The other day I read about a school detox program to get kids off smart phones and other electronic devices.
In Manhattan I saw a parked truck that billed itself as a “meditation station.” (I didn’t get the point of it, since it was near several churches, museums, and the New York Public Library, but never mind that.)
At first, internet detox programs and meditation stations seem very “today.” On reflection, not so much.
When my sons were young, I tried to get them not to listen to music while they studied, on the grounds that they missed much in both experiences in doing them at the same time. I didn’t persuade them or any of my students.
I guess they were unfamiliar with the bit of drollery that says if guys are so smart, how come when they lose their way while driving, they say, “turn off the radio, I think we’re lost?”
And what about the good-sense discipline of the Barry Fitzgerald character Michaeleen in The Quiet Man. “When I drink whiskey, I drink whiskey. When I drink water, I drink water.”
Several years back, when I was being trained as an over-age altar boy, a priest instructed me to put my devotional focus on hold while serving and concentrate on the dance steps of the liturgy.
I was thinking about such matters while taking a walking break from having too many things to do, each seeming to be of high priority and extreme importance. In an attempt to get perspective, I made an effort to do one thing only – pay attention.
Right off, I learned from a man down the street that some lovely blooming flowers along the sidewalk were called spiderworts. By taking in the name, I changed from guest on earth to full member with attendant privileges and all that went with it. It was a good start.
The same agreeable alteration resulted from listening intently to bird calls. There were many: woodpeckers, mourning doves, jays, mockingbirds, cardinals, and the screechy squawk of the national bird of Austin, the grackle. On that walk I usually hear little but leaf blowers and cars and the like. Not good. Machinery noise is down; bird songs, up.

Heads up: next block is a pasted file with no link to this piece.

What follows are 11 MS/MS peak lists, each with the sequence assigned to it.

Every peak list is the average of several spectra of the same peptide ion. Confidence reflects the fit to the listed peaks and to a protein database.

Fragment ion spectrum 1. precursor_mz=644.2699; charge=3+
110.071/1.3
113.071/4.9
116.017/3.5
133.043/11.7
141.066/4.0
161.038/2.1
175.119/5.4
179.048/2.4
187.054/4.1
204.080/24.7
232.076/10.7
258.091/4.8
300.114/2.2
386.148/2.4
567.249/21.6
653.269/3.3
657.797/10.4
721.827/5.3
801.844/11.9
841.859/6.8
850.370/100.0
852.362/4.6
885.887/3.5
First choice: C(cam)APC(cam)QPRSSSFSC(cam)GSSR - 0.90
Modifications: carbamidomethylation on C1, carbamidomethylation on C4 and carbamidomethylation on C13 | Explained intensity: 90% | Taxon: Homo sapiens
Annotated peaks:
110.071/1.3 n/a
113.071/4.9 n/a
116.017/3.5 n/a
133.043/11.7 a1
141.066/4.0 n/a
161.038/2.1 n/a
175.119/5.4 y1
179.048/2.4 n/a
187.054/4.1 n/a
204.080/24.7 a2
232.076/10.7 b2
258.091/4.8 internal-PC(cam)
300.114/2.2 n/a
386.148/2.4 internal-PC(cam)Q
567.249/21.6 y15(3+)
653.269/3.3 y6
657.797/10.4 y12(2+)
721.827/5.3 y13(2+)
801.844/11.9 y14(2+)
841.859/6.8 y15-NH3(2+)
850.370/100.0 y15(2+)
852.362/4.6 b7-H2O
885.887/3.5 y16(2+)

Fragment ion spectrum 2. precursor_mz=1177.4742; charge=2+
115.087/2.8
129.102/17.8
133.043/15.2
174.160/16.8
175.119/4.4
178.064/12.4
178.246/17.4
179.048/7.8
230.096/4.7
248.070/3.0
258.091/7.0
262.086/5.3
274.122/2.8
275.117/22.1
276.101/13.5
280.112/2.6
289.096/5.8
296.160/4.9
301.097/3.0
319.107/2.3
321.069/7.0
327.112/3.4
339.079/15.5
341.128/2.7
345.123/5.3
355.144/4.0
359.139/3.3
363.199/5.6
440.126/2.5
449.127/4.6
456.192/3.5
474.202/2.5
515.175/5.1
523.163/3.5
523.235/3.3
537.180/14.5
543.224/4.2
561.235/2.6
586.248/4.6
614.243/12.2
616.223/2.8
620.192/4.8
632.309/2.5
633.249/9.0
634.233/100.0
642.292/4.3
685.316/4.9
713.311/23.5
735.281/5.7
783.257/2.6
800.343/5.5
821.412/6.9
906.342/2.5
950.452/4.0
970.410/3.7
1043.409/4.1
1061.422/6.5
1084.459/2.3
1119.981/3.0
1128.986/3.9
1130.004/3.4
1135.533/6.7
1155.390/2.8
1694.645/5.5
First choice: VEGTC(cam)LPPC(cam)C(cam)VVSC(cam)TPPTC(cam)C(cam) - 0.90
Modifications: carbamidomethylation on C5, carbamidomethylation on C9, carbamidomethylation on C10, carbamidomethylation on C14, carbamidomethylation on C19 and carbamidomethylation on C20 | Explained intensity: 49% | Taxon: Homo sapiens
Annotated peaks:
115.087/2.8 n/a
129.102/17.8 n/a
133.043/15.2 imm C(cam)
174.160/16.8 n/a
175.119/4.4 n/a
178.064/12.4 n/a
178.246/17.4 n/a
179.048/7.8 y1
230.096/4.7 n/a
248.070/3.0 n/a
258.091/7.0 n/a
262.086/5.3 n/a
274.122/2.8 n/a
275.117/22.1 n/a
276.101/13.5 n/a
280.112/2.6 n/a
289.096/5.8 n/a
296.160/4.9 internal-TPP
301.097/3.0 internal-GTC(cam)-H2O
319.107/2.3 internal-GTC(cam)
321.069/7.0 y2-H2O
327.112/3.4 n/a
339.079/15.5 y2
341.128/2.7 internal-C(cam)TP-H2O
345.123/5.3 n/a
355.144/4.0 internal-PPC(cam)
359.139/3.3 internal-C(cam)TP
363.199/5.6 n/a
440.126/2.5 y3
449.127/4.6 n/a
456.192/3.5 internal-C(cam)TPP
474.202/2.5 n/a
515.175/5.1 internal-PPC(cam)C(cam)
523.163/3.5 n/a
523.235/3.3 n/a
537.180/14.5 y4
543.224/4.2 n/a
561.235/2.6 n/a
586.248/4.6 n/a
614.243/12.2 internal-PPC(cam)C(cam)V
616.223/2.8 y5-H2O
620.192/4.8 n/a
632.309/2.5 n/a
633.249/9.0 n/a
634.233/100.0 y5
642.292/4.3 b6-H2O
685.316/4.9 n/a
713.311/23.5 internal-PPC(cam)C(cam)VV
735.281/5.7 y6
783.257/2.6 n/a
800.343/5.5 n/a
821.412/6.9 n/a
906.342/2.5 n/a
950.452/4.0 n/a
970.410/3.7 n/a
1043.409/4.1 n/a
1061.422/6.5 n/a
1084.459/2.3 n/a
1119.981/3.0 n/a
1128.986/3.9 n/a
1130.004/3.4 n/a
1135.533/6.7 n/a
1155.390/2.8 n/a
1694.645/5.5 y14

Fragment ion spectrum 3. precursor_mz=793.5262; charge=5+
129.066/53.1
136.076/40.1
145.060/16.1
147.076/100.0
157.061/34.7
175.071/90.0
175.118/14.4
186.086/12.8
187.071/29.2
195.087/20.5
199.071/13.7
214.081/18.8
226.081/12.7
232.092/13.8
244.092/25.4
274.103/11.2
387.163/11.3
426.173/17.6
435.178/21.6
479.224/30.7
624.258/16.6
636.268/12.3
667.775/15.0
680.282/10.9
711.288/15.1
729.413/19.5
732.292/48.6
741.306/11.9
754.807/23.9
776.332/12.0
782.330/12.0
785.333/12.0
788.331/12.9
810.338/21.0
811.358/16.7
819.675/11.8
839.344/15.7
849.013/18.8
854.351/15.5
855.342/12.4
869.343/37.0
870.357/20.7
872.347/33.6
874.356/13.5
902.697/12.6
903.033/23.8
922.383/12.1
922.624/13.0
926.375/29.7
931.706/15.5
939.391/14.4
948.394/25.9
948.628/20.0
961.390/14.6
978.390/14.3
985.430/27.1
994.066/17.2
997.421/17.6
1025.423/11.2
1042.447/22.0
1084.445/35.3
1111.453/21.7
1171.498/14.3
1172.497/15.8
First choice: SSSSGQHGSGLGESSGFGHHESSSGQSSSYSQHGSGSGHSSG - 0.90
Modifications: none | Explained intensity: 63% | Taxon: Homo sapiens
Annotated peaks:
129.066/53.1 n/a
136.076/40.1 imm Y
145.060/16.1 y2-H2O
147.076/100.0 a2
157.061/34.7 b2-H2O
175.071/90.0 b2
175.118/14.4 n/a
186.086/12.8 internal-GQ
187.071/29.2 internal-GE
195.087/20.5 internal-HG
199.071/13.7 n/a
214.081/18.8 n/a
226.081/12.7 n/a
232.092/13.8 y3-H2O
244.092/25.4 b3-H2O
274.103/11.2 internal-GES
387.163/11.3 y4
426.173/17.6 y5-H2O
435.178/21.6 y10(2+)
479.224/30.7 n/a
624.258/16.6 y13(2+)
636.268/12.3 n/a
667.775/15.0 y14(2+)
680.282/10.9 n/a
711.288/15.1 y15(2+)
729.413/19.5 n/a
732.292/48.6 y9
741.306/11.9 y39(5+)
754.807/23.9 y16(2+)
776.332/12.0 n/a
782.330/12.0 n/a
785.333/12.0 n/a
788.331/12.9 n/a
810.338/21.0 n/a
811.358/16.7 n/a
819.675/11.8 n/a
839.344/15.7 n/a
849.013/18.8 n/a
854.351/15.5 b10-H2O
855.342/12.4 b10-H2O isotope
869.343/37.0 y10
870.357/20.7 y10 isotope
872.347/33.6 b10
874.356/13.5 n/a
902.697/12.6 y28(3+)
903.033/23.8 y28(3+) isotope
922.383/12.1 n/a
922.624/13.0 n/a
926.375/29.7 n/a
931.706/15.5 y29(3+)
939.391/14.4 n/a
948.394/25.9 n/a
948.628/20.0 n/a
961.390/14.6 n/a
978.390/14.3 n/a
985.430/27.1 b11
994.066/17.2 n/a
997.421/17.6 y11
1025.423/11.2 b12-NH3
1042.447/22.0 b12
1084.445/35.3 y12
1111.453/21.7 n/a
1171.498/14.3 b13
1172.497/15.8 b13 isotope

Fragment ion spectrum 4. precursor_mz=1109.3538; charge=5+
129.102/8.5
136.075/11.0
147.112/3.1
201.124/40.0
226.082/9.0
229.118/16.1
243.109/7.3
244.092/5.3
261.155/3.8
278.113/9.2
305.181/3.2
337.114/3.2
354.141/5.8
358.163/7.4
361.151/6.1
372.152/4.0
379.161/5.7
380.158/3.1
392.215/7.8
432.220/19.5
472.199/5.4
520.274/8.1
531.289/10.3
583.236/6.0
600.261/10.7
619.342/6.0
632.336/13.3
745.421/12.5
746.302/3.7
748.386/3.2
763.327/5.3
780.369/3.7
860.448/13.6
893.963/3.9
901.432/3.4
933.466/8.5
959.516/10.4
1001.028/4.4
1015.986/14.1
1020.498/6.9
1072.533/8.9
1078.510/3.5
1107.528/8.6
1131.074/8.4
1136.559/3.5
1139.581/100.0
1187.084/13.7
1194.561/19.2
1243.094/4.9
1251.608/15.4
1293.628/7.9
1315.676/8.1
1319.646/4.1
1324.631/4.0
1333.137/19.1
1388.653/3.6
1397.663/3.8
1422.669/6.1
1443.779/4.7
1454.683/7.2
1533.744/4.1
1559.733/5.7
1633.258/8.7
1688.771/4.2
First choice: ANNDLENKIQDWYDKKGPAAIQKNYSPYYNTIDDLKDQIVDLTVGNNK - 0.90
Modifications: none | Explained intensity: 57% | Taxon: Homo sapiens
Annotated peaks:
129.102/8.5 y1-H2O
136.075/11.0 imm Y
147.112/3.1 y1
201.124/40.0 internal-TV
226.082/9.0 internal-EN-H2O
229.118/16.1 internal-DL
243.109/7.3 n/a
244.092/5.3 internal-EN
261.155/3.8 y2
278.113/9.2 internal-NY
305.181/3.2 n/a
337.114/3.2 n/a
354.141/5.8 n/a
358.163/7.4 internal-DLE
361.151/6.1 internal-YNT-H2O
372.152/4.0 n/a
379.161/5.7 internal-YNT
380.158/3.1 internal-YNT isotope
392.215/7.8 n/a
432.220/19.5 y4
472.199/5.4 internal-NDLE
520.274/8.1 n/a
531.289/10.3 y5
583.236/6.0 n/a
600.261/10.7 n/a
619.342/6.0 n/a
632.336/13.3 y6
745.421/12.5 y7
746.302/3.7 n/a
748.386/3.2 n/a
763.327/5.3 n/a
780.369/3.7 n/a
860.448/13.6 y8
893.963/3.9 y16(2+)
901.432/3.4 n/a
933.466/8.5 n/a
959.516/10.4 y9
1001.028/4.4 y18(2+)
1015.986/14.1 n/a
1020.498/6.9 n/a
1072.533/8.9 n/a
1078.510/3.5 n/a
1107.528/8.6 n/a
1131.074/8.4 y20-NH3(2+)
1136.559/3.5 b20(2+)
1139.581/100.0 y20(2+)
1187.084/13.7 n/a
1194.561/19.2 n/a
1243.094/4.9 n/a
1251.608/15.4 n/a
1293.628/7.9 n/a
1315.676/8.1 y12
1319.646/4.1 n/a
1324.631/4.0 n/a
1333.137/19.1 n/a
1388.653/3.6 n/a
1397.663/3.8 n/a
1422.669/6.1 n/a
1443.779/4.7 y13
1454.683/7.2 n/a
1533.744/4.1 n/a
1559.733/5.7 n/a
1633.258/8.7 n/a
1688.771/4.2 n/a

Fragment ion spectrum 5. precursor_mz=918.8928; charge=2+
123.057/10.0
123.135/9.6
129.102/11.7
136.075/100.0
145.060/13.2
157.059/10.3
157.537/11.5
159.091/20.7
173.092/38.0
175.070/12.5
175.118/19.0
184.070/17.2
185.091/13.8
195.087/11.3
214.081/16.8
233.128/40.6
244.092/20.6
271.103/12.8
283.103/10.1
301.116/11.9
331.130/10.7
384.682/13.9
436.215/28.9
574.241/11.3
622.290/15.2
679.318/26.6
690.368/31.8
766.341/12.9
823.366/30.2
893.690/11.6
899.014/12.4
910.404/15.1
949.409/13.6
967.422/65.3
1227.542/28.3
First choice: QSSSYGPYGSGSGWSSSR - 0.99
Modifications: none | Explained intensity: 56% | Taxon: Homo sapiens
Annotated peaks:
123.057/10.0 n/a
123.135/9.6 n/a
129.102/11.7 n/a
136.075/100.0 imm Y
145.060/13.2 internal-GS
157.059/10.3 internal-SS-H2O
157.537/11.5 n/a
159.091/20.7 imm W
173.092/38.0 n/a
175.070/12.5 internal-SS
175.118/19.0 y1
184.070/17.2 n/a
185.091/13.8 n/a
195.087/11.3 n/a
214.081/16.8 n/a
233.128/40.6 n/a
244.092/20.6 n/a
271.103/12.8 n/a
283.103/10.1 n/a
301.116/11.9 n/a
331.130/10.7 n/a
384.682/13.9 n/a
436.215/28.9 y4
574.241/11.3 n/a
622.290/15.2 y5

In trying to locate the singers, I registered something else more fully than usual: particulars of light and color – redbuds, mountain laurels, Mexican plums in transfiguration white, cedar elms leafing out and covering up the ball moss that in winter had suggested mortality. Only the pecan trees along the creek had not yet come to the party. They’re always the last to get leaves. When they do, it’s a sign that spring is giving way to summer.
Paying attention can feel good in a way that’s difficult to describe. We’re often stuck with metaphors. “I was able to take a deep breath again.” “It smoothed me out.” The most apt straight-up word I know for it is “reconciled,” and it’s not in general parlance; it’s a theological term of art. Whatever the feeling is called, it’s a state devoutly to be sought.
When I got back home, I resolved to pay attention in all situations, not just when out for a walk on a spring day. No music or television while working out. Listening with interest when someone speaks. Chewing slowly and savoring each bite. And I would give up multitasking forever. Might even join an anti-multitasking support group.
First, though, I had to talk with my friends in Mumbai to straighten out yet another problem Microsoft had inflicted on me. You know what’s coming next.
I was transferred from one person to another, each vastly over-trained in forms of politeness. Every answer I gave to their routine questions drew a gratuitous, I-really-mean-it “thank you so much for that.” I expected to receive thank-you notes afterward. “Dear Dr. Willcott. I just wanted to express my profound gratitude to you for providing me with the name of your operating system when we were speaking last Wednesday.”
I was put on hold repeatedly, during which I was encouraged over and over to install Windows 10 or buy one of their products. The pitch consisted of only two or three sentences, and I must have heard it fifty times before I was done, but after the trial by telephone ended, I had no idea what it was I had been encouraged to buy. To keep my annoyance in check, I had deliberately ignored the commercials, an act quite unlike absorbing the call of cardinals or the beauty of a patch of spiderworts. And as if I had never taken that walk, I reverted to the practice I had just vowed never to engage in again – multitasking. It worked out surprisingly well. I avoided yelling at the poor techie and demanding to speak to Mr. Gates, and by the time I got off the phone, I had filled in many blanks in the TurboTax form.
It turns out that doing one thing at a time and living in the moment is a policy of solid merit, but it’s no good as an absolute rule applied in every situation.